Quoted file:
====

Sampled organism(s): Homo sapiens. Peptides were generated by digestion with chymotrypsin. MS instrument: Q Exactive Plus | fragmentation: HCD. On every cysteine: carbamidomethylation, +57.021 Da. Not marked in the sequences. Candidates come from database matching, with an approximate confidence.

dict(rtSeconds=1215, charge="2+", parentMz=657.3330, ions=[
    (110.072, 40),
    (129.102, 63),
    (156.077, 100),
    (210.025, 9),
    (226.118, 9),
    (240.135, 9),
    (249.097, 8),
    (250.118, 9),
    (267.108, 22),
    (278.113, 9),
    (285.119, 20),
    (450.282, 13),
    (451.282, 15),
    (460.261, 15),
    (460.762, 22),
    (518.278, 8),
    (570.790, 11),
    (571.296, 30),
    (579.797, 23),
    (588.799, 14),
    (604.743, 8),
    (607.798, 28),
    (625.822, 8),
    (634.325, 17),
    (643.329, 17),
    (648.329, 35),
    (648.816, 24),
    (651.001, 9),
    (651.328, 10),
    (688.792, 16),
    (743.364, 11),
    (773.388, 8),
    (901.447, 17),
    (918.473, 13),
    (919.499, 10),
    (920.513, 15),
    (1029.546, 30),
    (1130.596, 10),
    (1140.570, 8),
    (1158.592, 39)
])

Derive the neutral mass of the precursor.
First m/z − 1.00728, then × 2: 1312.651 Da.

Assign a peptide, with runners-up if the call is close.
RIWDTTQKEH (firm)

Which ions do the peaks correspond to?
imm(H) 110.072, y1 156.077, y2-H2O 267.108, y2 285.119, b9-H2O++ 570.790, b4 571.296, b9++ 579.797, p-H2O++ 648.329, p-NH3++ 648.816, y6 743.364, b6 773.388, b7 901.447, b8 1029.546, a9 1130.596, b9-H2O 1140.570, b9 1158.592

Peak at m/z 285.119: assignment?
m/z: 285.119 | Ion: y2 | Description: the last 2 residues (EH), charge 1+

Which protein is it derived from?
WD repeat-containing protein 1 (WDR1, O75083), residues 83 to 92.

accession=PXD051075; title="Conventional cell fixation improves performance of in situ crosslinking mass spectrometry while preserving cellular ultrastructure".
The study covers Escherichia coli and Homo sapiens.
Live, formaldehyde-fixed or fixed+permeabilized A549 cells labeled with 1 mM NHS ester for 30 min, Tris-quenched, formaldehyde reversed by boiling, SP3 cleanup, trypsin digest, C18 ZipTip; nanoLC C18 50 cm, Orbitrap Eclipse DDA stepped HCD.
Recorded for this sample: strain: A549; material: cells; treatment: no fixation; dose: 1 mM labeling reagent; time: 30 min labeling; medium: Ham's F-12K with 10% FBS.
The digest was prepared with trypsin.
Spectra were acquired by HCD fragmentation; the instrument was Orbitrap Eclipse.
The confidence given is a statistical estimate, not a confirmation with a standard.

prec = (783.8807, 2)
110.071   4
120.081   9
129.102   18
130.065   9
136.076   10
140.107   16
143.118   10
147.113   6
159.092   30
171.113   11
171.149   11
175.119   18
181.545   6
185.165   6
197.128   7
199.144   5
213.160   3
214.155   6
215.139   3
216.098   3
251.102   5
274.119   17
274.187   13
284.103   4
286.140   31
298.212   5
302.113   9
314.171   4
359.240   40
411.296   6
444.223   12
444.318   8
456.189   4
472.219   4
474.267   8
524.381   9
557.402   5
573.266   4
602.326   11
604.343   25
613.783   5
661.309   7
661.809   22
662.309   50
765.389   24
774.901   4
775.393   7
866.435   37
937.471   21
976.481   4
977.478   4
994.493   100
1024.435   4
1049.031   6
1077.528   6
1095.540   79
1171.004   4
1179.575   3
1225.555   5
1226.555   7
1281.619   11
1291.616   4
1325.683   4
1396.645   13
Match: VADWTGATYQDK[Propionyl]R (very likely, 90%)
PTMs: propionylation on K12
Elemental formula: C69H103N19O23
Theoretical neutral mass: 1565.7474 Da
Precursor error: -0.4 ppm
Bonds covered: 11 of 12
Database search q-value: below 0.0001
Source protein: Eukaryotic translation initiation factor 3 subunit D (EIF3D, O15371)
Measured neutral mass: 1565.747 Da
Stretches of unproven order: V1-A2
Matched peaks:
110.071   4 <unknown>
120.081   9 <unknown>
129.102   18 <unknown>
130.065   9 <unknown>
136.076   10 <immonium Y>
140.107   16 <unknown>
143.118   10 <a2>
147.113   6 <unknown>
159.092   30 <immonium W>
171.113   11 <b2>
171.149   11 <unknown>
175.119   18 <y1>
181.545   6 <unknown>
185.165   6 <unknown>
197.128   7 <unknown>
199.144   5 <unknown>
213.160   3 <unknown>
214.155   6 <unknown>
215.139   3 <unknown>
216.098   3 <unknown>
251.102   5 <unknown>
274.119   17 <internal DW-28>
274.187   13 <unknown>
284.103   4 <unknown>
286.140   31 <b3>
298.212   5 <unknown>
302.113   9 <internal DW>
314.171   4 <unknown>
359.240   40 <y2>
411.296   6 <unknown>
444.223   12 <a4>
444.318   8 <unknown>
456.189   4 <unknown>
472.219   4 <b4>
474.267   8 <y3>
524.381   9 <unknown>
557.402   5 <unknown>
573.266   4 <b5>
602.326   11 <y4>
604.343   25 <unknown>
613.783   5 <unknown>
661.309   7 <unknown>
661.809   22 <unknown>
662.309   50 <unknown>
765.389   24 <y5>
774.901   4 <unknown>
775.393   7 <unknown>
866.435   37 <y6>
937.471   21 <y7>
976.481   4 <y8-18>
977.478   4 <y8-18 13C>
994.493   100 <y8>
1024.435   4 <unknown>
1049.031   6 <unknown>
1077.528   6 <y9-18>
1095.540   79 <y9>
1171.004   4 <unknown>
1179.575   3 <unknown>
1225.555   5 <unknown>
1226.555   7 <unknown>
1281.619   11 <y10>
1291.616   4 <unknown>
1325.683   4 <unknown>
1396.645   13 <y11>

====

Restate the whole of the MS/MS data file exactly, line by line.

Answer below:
Sampled organism(s): Homo sapiens. Peptides were generated by digestion with chymotrypsin. MS instrument: Q Exactive Plus | fragmentation: HCD. On every cysteine: carbamidomethylation, +57.021 Da. Not marked in the sequences. Candidates come from database matching, with an approximate confidence.

dict(rtSeconds=1215, charge="2+", parentMz=657.3330, ions=[
    (110.072, 40),
    (129.102, 63),
    (156.077, 100),
    (210.025, 9),
    (226.118, 9),
    (240.135, 9),
    (249.097, 8),
    (250.118, 9),
    (267.108, 22),
    (278.113, 9),
    (285.119, 20),
    (450.282, 13),
    (451.282, 15),
    (460.261, 15),
    (460.762, 22),
    (518.278, 8),
    (570.790, 11),
    (571.296, 30),
    (579.797, 23),
    (588.799, 14),
    (604.743, 8),
    (607.798, 28),
    (625.822, 8),
    (634.325, 17),
    (643.329, 17),
    (648.329, 35),
    (648.816, 24),
    (651.001, 9),
    (651.328, 10),
    (688.792, 16),
    (743.364, 11),
    (773.388, 8),
    (901.447, 17),
    (918.473, 13),
    (919.499, 10),
    (920.513, 15),
    (1029.546, 30),
    (1130.596, 10),
    (1140.570, 8),
    (1158.592, 39)
])

Derive the neutral mass of the precursor.
First m/z − 1.00728, then × 2: 1312.651 Da.

Assign a peptide, with runners-up if the call is close.
RIWDTTQKEH (firm)

Which ions do the peaks correspond to?
imm(H) 110.072, y1 156.077, y2-H2O 267.108, y2 285.119, b9-H2O++ 570.790, b4 571.296, b9++ 579.797, p-H2O++ 648.329, p-NH3++ 648.816, y6 743.364, b6 773.388, b7 901.447, b8 1029.546, a9 1130.596, b9-H2O 1140.570, b9 1158.592

Peak at m/z 285.119: assignment?
m/z: 285.119 | Ion: y2 | Description: the last 2 residues (EH), charge 1+

Which protein is it derived from?
WD repeat-containing protein 1 (WDR1, O75083), residues 83 to 92.

accession=PXD051075; title="Conventional cell fixation improves performance of in situ crosslinking mass spectrometry while preserving cellular ultrastructure".
The study covers Escherichia coli and Homo sapiens.
Live, formaldehyde-fixed or fixed+permeabilized A549 cells labeled with 1 mM NHS ester for 30 min, Tris-quenched, formaldehyde reversed by boiling, SP3 cleanup, trypsin digest, C18 ZipTip; nanoLC C18 50 cm, Orbitrap Eclipse DDA stepped HCD.
Recorded for this sample: strain: A549; material: cells; treatment: no fixation; dose: 1 mM labeling reagent; time: 30 min labeling; medium: Ham's F-12K with 10% FBS.
The digest was prepared with trypsin.
Spectra were acquired by HCD fragmentation; the instrument was Orbitrap Eclipse.
The confidence given is a statistical estimate, not a confirmation with a standard.

prec = (783.8807, 2)
110.071   4
120.081   9
129.102   18
130.065   9
136.076   10
140.107   16
143.118   10
147.113   6
159.092   30
171.113   11
171.149   11
175.119   18
181.545   6
185.165   6
197.128   7
199.144   5
213.160   3
214.155   6
215.139   3
216.098   3
251.102   5
274.119   17
274.187   13
284.103   4
286.140   31
298.212   5
302.113   9
314.171   4
359.240   40
411.296   6
444.223   12
444.318   8
456.189   4
472.219   4
474.267   8
524.381   9
557.402   5
573.266   4
602.326   11
604.343   25
613.783   5
661.309   7
661.809   22
662.309   50
765.389   24
774.901   4
775.393   7
866.435   37
937.471   21
976.481   4
977.478   4
994.493   100
1024.435   4
1049.031   6
1077.528   6
1095.540   79
1171.004   4
1179.575   3
1225.555   5
1226.555   7
1281.619   11
1291.616   4
1325.683   4
1396.645   13
Match: VADWTGATYQDK[Propionyl]R (very likely, 90%)
PTMs: propionylation on K12
Elemental formula: C69H103N19O23
Theoretical neutral mass: 1565.7474 Da
Precursor error: -0.4 ppm
Bonds covered: 11 of 12
Database search q-value: below 0.0001
Source protein: Eukaryotic translation initiation factor 3 subunit D (EIF3D, O15371)
Measured neutral mass: 1565.747 Da
Stretches of unproven order: V1-A2
Matched peaks:
110.071   4 <unknown>
120.081   9 <unknown>
129.102   18 <unknown>
130.065   9 <unknown>
136.076   10 <immonium Y>
140.107   16 <unknown>
143.118   10 <a2>
147.113   6 <unknown>
159.092   30 <immonium W>
171.113   11 <b2>
171.149   11 <unknown>
175.119   18 <y1>
181.545   6 <unknown>
185.165   6 <unknown>
197.128   7 <unknown>
199.144   5 <unknown>
213.160   3 <unknown>
214.155   6 <unknown>
215.139   3 <unknown>
216.098   3 <unknown>
251.102   5 <unknown>
274.119   17 <internal DW-28>
274.187   13 <unknown>
284.103   4 <unknown>
286.140   31 <b3>
298.212   5 <unknown>
302.113   9 <internal DW>
314.171   4 <unknown>
359.240   40 <y2>
411.296   6 <unknown>
444.223   12 <a4>
444.318   8 <unknown>
456.189   4 <unknown>
472.219   4 <b4>
474.267   8 <y3>
524.381   9 <unknown>
557.402   5 <unknown>
573.266   4 <b5>
602.326   11 <y4>
604.343   25 <unknown>
613.783   5 <unknown>
661.309   7 <unknown>
661.809   22 <unknown>
662.309   50 <unknown>
765.389   24 <y5>
774.901   4 <unknown>
775.393   7 <unknown>
866.435   37 <y6>
937.471   21 <y7>
976.481   4 <y8-18>
977.478   4 <y8-18 13C>
994.493   100 <y8>
1024.435   4 <unknown>
1049.031   6 <unknown>
1077.528   6 <y9-18>
1095.540   79 <y9>
1171.004   4 <unknown>
1179.575   3 <unknown>
1225.555   5 <unknown>
1226.555   7 <unknown>
1281.619   11 <y10>
1291.616   4 <unknown>
1325.683   4 <unknown>
1396.645   13 <y11>